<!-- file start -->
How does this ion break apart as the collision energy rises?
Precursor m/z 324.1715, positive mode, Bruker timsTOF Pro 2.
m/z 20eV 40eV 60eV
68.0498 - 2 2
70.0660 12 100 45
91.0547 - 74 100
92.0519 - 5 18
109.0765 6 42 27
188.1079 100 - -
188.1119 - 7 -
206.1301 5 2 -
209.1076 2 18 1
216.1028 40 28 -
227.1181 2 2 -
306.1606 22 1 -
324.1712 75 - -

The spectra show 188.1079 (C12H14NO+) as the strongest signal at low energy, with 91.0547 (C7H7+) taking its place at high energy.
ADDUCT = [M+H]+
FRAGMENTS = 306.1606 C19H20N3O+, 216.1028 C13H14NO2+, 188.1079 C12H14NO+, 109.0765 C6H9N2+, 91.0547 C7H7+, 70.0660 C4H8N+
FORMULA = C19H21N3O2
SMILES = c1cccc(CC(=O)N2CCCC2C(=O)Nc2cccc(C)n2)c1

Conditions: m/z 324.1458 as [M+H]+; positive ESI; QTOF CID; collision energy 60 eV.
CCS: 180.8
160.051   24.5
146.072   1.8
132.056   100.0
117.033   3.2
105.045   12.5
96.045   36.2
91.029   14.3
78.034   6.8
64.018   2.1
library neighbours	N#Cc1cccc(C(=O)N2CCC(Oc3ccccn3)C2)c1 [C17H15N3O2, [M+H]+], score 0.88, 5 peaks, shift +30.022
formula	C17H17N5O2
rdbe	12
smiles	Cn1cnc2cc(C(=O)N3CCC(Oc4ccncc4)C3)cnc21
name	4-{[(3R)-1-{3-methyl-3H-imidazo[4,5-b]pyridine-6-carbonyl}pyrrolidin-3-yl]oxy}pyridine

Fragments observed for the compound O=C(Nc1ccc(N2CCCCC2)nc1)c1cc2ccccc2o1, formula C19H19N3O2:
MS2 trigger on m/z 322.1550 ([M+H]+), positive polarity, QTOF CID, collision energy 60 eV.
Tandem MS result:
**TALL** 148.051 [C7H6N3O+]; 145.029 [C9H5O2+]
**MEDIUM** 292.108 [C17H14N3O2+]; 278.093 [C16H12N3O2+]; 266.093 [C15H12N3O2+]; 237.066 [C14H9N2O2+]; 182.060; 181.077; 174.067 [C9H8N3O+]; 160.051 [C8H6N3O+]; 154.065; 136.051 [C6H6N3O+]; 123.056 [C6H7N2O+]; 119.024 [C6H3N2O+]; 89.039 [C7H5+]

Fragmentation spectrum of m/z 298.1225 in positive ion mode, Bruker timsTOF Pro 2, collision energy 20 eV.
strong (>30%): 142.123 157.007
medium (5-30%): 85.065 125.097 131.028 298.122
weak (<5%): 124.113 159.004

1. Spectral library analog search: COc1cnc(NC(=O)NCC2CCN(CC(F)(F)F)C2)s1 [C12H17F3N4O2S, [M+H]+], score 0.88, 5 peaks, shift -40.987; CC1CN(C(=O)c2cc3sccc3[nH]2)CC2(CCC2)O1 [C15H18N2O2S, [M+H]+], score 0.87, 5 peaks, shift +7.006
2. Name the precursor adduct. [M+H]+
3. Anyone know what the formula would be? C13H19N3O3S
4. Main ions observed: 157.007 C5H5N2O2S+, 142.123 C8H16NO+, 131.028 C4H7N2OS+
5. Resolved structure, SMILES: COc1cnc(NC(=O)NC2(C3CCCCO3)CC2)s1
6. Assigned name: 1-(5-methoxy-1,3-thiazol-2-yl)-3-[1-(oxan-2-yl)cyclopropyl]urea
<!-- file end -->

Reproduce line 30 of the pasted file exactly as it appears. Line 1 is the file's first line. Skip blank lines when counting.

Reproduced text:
91.029   14.3